When Covid-19 hit our world, the message was ‘stay home’, ‘shelter in place’ and ‘social distance,’ unless you are an essential worker or business.
I was one of those lucky ones.
In response to increasing current public health concerns regarding the spread of the COVID-19 virus, I was able to transfer my psychotherapy practice to online tele-therapy, offering online Zoom sessions.
My work not only mattered, and was essential, but became even more essential as time went on. As more and more people were socially isolating, as people lost jobs and financial security while also being disconnected from their support systems of family and friends, depression, loneliness, domestic violence, anxiety , and other mental health issues were rising to staggering numbers. The need for Connection in Time of Isolation became acute.
During this time though, many found themselves as ‘unessential workers‘. The feelings that follow were of being ‘unessential’ ,and that our work did not matter, which can then turn into insecurity, fear, anger, helplessness and hopelessness. For so many it quickly became a financial and survival crisis.
Yes, I was lucky, and I was grateful, and still very much am. But I also felt very sad, and heart broken seeing clients, friends, colleagues, and so many others, who found themselves ‘unessential’, and unemployed’ Did their work, shops, services, crafts, and arts not matter any more? Did they not matter? Did they have a sense of purpose? Do I matter is a question that goes to the core of our being.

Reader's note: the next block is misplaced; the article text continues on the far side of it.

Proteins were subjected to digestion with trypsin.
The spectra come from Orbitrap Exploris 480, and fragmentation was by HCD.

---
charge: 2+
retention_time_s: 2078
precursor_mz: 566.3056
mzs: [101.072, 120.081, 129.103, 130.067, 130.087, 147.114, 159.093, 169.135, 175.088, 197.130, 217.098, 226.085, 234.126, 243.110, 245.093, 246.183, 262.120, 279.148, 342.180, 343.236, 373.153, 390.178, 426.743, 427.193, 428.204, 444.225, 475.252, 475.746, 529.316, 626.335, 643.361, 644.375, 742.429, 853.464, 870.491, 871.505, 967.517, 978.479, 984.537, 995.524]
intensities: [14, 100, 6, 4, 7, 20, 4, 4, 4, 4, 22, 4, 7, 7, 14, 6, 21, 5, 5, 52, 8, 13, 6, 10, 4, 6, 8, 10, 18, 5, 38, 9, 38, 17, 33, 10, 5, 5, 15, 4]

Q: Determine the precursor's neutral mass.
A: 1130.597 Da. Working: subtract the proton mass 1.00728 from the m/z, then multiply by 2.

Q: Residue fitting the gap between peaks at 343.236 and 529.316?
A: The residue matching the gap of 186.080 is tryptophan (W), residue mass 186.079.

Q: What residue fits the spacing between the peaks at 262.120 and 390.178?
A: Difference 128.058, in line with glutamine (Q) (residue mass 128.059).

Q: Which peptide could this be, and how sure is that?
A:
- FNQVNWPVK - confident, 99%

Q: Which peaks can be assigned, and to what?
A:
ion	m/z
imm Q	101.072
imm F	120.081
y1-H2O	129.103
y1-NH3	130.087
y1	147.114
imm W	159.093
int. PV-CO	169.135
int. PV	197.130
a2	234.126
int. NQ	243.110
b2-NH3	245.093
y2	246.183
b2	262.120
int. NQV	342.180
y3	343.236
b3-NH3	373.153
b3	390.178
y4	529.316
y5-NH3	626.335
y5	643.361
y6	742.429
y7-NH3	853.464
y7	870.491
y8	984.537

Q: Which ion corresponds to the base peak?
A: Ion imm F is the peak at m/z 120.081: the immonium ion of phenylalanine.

When we experience doubt asking ‘Do I Matter?’, it can deflate and question our sense of self, safety, and meaningfulness. We need purpose to survive.
The purpose of life is not to be happy. It is to be useful, to be honorable, to be compassionate, to have it make some difference that you have lived and lived well.Ralph Waldo Emerson
I started to write this blog few weeks ago, not knowing what was ahead. Suddenly, it became more relevant, wider, more acute, and a lot more painful after George Floyd died from police brutality, and protests exploded all over the US and around the globe.
Yes of course ‘all lives matter’, but NOW what is in front of us is that Black Lives Matter. After decades of police brutality and of people of color being marginalized, this is a call for action. A call to address the bigger issues of systemic racism, oppression, and discrimination. And at the core, the issue of not mattering is costing lives of so many.
In a touching and powerful address, following the murder of George Floyd, former president Barack Obama addresses the issue:
How to Make this Moment the Turning Point for Real Change
So the bottom line is this: if we want to bring about real change, then the choice isn’t between protest and politics. We have to do both. We have to mobilize to raise awareness, and we have to organize and cast our ballots to make sure that we elect candidates who will act on reform.
And even beyond making changes to our societies systems, this is a call to ask what matters to each of us. Many feel helpless in trying to make societal change happen, and yet the most powerful change is within ourselves and how we relate to others. How do we express what really matters to us.